How? Well, it establishes a secure tunnel between your device and the Internet. All your traffic is passed through this connection and encrypted in the process, making it close to impossible for your data to be deciphered or intercepted.

Moreover, your original IP address and location is also replaced with that of the VPN server. This keeps your identity hidden from any prying eyes and even allows you to access restricted websites and services from anywhere.

All you need to do is install the VPN app on your preferred device, connect to a VPN server of your choice, and you can then hop on any public Wi-Fi network without having to worry about your data getting stolen.

But with so many VPN services to choose from, which one is worth your time? Our top pick is none other than PureVPN. Based in Hong Kong, it has a global network of 2,000+ VPN servers and 300,000+ IPs in 141+ countries.

There are easy-to-use apps available for all major mobile and desktop platforms, including a Windows, Linux, and Mac VPN client. With PureVPN, there’s no device that you cannot enjoy top-of-the-line VPN protection on.

Must-have features such as AES 256-bit encryption, Internet kill switch, DNS leak protection, and split tunneling take your privacy and security to another level – whether you’re using a private or public Wi-Fi network!

5 Other Ways to Stay Safe on Public Wi-Fi

Make sure you don’t forget to follow these basic precautions when using public Wi-Fi. After all, if you don’t be wary of trouble yourself, even the most sophisticated security tools won’t be able to protect you.

Without further ado, here’s what to do and avoid on public Wi-Fi networks:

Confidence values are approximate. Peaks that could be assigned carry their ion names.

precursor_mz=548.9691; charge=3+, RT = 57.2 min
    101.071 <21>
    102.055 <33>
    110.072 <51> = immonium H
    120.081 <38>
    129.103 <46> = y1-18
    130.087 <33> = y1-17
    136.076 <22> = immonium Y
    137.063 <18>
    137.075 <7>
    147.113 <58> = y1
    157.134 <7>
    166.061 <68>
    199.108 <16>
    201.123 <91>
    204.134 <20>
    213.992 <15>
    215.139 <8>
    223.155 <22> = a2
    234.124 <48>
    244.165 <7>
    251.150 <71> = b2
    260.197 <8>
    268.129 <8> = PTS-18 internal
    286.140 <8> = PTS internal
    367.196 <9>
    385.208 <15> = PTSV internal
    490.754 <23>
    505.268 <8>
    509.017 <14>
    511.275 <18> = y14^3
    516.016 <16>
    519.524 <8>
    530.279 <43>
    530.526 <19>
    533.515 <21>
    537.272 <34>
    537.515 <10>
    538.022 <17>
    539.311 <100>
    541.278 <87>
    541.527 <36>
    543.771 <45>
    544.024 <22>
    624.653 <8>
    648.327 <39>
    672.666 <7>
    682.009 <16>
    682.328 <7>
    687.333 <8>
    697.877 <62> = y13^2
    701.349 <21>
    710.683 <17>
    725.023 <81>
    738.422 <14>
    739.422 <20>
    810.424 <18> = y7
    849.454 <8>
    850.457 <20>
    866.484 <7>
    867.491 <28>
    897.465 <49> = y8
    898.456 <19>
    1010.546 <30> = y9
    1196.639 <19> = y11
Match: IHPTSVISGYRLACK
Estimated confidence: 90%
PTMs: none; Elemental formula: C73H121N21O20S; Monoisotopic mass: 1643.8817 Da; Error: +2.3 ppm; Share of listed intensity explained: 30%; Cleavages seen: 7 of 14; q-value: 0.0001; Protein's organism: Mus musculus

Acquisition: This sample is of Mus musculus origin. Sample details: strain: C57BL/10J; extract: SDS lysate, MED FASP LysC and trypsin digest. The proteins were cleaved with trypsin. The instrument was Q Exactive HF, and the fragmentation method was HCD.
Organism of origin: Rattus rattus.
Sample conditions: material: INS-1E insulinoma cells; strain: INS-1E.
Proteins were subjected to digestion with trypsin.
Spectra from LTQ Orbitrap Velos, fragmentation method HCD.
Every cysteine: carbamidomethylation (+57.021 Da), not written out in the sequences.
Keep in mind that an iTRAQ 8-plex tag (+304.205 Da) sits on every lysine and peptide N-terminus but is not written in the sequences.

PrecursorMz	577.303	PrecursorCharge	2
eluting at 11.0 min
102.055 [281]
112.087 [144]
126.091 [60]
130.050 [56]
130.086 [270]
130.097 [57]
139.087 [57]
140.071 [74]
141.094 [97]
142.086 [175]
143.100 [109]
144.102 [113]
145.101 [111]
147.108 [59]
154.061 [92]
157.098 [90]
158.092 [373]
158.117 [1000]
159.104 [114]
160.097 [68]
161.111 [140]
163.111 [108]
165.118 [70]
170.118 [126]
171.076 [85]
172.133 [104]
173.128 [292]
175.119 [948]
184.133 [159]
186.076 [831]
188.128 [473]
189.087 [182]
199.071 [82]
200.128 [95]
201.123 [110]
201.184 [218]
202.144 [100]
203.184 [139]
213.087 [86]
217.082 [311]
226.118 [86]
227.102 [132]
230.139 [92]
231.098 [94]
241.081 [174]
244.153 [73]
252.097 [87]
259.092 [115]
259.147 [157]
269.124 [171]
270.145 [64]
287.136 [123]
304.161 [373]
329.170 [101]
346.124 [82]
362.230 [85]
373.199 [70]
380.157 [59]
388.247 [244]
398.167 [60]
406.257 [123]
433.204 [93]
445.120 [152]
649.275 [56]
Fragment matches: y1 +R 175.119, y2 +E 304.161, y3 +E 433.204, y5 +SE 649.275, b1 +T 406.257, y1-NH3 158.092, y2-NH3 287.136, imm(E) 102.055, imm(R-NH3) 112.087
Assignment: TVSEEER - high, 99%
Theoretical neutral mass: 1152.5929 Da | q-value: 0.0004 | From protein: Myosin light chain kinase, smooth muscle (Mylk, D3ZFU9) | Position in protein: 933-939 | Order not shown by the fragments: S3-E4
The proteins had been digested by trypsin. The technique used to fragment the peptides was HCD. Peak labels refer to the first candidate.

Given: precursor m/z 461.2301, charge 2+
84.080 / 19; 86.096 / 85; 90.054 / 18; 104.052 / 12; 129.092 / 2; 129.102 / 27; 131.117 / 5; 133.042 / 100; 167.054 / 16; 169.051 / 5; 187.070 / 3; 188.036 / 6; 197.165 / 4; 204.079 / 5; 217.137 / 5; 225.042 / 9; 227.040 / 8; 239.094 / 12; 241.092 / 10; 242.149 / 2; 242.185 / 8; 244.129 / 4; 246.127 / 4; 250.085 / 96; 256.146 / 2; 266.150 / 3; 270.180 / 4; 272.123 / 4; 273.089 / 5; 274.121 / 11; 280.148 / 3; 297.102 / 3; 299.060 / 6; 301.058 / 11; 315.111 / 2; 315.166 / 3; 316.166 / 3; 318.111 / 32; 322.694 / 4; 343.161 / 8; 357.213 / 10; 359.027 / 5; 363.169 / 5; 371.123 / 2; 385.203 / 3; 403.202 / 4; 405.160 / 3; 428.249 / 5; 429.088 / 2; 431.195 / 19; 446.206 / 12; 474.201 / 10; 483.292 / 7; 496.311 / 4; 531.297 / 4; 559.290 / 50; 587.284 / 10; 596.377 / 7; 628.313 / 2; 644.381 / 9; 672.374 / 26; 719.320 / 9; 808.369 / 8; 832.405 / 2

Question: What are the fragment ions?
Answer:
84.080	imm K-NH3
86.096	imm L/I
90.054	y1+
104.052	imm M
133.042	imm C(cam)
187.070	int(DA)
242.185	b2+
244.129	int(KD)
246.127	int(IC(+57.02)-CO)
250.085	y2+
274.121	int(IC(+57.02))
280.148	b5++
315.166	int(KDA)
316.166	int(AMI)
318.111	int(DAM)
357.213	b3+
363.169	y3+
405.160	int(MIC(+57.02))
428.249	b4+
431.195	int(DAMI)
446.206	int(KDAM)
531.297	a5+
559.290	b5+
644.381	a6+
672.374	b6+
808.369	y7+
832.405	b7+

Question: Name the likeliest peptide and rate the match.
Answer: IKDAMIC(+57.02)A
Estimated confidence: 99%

1. Disable File Sharing – You should turn off the file sharing option on your laptop while using public Wi-Fi. Failure to do so means that other people on the network can easily share your files.
  1. Turn Off Automatic Connections – This prevents your device from automatically connecting to trusted networks. You’ll never be able to tell whether it’s an evil twin if you’re already connected to it!
  1. Set Up Two-Factor Authentication – If your online accounts allow it, you should use two-factor authentication. It will make it considerably harder for anyone to break into your social, banking, and other accounts if they’re able to steal your credentials.
  1. Use a Firewall –If your firewall isn’t turned on, you should do so right away for increased protection against unauthorized access.
  1. Install HTTPS Everywhere – The browser extension, which is available on Chrome, Firefox, and Opera, ensures the communications between you and the website you’re visiting is secured with encryption.

Wrapping Things Up

If you’ve never considered the risks of public Wi-Fi networks before, all of this can be quite unsettling. However, while there are privacy risks associated with public Wi-Fi, what’s important to remember is that there are things you can do.

Not that you know the most effective ways to use public Wi-Fi safely, and realize the significance of using a VPN in such situations, you can connect to these networks without worrying about your data falling into the wrong hands.